The government plans to impart farmers with new farming technologies to boost maize production and other alternative crops to diversify Kenyans’ staple diet in order to achieve food and nutrition self sufficiency.
Agriculture and Irrigation Chief Administrative Secretary (CAS), Dr. Andrew Tuimur, said the government will deploy undergraduate agricultural technology specialists from public universities to the field to team up with agricultural extension officers to offer farmers expertise in crop production and ways to manage post harvest losses.
Dr. Tuimur asked farmers in the grain basket counties of Nandi, Bungoma, Trans Nzoia and Uasin Gishu to increase the unit production of maize by 10% to enable the country bridge the 15-million bags annual deficit in production of the staple crop.
Addressing farmers at Kabiyet Centre in Nandi North Sub-county on Tuesday, the CAS accompanied by the crops PS, Dr. Richard Ole Lesiyampe, said last year the country produced 37 million bags of maize and failed to reach the required 51 million bags needed to adequately feed the nation.
“If every farmer can add even five bags of maize per unit, they will enable the government realize the goal of adequate food production,” said Tuimur.
The CAS said farmers will be taught water harvesting technologies by using ponds to collect surface run-off during the rains which can be used to cultivate crops during dry weather to guarantee food production and avoid reliance on rain-fed agriculture.
He cited the example of farmers in Yatta region of Machakos county whom he said have been able to use water ponds to produce horticultural crops that they export abroad.
Dr. Tuimur further said the government is working on legislation that will allow the country to stabilize pricing of maize to make production of the crop predictable, adding that the government is contemplating introducing a warehouse receipt system for maize farmers to guarantee returns on their investment.
He said the Kenya Agricultural Livestock Research organization (KARI) has already been allocated Sh300 million to carry out research on the Fall Army worm pest, saying a team of technical officers from the Ministry will be dispatched to Brazil next week to understudy how the South American country has succeeded in reducing the infestation of the pest by 90% in five years.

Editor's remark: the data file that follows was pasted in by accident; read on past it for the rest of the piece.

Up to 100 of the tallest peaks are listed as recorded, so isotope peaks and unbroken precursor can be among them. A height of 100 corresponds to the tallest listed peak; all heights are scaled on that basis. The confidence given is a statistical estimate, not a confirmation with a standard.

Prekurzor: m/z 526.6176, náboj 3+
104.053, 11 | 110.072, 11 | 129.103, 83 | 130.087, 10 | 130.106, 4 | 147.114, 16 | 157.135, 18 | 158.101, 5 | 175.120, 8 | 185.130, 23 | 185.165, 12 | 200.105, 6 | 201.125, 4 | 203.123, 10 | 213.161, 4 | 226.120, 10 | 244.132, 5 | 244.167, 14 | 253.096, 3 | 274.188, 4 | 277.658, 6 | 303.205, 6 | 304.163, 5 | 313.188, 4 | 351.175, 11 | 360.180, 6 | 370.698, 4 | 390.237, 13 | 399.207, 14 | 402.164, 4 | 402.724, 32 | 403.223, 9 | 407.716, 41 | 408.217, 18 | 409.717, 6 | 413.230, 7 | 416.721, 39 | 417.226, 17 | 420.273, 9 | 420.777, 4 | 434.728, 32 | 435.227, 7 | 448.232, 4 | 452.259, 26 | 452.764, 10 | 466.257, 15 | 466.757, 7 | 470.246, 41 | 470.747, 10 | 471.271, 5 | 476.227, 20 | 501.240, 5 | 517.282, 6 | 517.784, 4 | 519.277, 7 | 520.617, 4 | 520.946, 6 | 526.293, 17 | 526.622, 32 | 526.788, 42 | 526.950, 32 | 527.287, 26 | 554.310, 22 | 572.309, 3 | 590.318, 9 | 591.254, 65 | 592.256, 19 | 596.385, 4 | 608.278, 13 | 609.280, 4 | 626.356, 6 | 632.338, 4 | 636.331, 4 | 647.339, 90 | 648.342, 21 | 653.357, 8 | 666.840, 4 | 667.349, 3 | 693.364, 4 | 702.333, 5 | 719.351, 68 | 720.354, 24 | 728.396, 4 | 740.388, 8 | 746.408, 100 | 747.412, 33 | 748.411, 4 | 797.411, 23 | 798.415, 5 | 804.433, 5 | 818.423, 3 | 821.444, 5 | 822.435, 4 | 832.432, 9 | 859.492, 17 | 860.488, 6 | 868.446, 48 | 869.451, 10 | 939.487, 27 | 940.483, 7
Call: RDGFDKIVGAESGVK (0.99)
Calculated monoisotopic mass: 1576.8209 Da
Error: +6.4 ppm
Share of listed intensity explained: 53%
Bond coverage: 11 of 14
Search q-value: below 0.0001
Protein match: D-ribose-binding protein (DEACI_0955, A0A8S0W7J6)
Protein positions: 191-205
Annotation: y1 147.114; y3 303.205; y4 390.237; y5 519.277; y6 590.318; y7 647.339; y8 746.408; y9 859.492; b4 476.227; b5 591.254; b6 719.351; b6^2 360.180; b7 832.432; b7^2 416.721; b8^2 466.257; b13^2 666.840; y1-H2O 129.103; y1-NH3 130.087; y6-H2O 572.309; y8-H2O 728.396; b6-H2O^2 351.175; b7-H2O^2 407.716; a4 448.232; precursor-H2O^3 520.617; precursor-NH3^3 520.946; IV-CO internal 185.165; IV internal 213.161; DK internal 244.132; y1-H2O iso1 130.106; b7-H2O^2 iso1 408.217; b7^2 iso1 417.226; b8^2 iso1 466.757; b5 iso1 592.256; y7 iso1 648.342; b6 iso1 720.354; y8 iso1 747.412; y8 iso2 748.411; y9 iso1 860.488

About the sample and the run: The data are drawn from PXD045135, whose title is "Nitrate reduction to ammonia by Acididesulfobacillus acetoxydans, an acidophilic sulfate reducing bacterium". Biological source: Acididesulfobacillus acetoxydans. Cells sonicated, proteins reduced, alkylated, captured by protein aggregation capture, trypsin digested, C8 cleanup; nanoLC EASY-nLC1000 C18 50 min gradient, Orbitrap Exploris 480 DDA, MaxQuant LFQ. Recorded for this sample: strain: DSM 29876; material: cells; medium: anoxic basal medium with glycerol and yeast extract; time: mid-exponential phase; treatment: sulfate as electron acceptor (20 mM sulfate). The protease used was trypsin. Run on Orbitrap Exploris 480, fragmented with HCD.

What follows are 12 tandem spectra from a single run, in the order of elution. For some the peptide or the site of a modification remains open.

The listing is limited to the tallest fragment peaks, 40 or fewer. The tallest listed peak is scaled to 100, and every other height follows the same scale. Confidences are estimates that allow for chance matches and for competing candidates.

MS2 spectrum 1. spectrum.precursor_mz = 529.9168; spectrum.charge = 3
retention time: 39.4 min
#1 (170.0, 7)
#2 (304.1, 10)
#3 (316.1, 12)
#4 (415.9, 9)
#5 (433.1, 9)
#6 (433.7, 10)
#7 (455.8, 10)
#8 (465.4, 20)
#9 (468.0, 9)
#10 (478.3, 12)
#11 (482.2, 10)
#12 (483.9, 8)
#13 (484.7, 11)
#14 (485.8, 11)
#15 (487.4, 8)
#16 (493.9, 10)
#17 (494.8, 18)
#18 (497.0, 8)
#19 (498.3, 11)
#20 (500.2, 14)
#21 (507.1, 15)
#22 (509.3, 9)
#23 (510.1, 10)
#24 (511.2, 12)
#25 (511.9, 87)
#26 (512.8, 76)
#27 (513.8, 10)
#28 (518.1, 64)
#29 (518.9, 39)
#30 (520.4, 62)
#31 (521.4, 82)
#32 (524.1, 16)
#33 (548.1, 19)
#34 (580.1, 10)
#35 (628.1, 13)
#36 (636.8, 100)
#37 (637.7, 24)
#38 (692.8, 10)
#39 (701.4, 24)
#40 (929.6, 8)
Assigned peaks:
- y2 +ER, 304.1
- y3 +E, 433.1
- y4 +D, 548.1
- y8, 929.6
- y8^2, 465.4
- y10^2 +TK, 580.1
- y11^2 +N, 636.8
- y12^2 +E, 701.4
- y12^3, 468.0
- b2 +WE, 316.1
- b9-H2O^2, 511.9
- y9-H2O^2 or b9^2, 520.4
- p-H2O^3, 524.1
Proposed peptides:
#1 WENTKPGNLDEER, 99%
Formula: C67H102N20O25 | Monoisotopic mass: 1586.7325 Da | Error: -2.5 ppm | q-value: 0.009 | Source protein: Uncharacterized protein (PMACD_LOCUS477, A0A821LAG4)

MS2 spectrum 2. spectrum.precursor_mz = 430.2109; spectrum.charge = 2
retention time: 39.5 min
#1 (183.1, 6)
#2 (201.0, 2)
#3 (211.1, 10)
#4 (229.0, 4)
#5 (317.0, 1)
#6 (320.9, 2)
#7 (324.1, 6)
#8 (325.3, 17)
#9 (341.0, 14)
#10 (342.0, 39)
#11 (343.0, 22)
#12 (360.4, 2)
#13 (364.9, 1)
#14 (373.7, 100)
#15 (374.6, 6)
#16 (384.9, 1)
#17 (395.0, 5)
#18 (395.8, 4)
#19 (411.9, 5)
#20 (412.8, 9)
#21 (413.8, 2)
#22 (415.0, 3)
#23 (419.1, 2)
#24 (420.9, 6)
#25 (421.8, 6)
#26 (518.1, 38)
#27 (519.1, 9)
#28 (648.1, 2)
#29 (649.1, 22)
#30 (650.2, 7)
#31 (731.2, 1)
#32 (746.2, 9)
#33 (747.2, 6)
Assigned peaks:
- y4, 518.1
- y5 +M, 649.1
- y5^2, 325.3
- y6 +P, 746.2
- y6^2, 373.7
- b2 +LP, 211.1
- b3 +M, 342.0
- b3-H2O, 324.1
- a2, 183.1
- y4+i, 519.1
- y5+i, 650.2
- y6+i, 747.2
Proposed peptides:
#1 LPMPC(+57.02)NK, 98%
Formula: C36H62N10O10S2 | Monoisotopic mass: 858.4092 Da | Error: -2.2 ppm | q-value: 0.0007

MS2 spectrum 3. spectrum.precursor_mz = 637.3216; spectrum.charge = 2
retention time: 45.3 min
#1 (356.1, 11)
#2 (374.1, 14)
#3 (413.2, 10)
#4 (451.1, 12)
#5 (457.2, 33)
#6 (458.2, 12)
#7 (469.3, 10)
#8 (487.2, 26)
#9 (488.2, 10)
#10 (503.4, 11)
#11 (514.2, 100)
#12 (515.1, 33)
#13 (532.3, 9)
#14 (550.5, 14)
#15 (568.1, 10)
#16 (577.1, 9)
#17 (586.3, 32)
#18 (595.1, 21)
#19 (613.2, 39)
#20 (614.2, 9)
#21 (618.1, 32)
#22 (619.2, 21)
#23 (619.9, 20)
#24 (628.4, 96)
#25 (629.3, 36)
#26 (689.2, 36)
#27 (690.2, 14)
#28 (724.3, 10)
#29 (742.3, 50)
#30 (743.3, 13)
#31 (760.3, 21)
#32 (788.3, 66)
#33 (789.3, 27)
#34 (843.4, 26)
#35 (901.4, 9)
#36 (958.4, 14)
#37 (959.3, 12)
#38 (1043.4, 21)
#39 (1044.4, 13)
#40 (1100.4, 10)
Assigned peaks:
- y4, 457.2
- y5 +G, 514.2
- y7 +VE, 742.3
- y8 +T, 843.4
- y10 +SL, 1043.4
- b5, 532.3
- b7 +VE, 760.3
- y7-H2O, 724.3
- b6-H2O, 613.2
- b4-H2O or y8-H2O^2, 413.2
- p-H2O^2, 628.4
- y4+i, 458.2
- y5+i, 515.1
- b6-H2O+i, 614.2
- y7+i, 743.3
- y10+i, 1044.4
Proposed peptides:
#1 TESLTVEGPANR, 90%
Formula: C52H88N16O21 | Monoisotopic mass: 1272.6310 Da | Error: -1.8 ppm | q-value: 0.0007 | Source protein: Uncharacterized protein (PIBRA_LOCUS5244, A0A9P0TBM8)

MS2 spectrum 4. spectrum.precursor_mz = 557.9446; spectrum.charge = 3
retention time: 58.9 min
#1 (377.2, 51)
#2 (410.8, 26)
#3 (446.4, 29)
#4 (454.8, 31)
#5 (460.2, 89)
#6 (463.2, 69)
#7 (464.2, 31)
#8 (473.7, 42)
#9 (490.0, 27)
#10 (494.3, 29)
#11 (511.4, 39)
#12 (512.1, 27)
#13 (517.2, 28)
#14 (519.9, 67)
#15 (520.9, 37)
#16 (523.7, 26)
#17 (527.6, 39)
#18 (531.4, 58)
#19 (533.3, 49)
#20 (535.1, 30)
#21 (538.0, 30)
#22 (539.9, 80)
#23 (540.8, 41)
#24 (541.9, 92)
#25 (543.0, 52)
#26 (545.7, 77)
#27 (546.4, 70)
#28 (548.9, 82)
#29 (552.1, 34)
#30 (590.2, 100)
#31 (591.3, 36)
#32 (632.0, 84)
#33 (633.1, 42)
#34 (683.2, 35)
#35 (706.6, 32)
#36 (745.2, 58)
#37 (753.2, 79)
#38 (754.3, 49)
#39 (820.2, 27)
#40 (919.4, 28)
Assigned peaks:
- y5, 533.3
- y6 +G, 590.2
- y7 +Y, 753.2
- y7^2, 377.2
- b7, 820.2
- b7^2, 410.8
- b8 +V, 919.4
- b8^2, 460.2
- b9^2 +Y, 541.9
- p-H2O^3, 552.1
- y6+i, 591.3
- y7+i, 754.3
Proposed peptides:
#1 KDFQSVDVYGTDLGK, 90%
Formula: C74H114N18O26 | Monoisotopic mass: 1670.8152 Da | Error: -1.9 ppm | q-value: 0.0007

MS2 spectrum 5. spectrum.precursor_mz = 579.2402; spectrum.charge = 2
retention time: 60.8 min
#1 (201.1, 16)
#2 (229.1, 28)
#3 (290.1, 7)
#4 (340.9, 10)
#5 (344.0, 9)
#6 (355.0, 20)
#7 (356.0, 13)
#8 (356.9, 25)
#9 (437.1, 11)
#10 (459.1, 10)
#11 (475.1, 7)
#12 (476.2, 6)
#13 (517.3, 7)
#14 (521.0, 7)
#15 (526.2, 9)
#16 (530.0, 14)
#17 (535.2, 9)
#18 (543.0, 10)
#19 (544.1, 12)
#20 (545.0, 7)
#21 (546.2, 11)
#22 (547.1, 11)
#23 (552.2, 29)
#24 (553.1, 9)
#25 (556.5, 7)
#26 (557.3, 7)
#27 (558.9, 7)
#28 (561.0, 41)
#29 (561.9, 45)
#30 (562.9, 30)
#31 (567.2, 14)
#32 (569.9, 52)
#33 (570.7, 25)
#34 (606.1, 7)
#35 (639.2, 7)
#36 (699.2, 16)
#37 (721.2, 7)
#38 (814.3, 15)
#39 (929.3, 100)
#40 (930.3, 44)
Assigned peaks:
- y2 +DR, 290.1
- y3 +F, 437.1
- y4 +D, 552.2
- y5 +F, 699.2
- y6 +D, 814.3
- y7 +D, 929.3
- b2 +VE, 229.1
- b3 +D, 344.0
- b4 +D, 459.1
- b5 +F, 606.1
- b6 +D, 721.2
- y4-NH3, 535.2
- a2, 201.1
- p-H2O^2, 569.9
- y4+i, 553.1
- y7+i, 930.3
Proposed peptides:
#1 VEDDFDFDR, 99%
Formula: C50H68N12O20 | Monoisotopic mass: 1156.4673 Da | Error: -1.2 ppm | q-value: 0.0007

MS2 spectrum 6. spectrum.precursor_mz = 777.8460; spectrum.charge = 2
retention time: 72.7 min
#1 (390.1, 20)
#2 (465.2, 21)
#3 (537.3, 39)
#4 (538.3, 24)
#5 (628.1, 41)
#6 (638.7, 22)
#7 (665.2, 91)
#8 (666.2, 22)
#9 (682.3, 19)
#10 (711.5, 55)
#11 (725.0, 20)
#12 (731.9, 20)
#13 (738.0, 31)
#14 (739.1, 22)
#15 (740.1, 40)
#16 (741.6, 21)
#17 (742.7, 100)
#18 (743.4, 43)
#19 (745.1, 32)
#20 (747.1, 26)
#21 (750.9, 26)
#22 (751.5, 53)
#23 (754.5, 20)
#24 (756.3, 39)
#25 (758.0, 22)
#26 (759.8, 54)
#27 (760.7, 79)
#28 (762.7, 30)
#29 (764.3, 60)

Lesiyampe asked farmers to diversify food production by increasing production of legumes such as beans, green peas and rabbit farming to widen the variety of food available on the dinner table.
“Kenyans’ eating habits revolve around a limited five staple foods countable on one hand including maize meal, rice, githeri, milk and meat whereas in other countries the population has a choice of up to 40 different foods to pick from,” he said.
The PS said the government will streamline and increase the disbursement of subsidized fertilizer as incentive to farmers to boost production and weed out profiteers from the system.
Lesiyampe said the government has paid out Sh7.2 billion to maize farmers for last year’s produce but has arrears of Sh2 billion still owed to farmers.
He promised to avail a soil testing machine to the area next week to assist farmers determine the appropriate fertilizer to use on their farm holdings.
Lesiyampe further said the government will supply lime to farmers next year to enrich the soils to allow for increased crop cultivation.
The PS asked the youth in the area to register and form cooperative groups that can be advanced loans to purchase maize milling plant to process maize instead of waiting for the government to provide value addition services.
Farmers present appealed to the government to reduce prices of farm inputs and offer competitive prices of maize and ensure that cereal board depots are open throughout the year.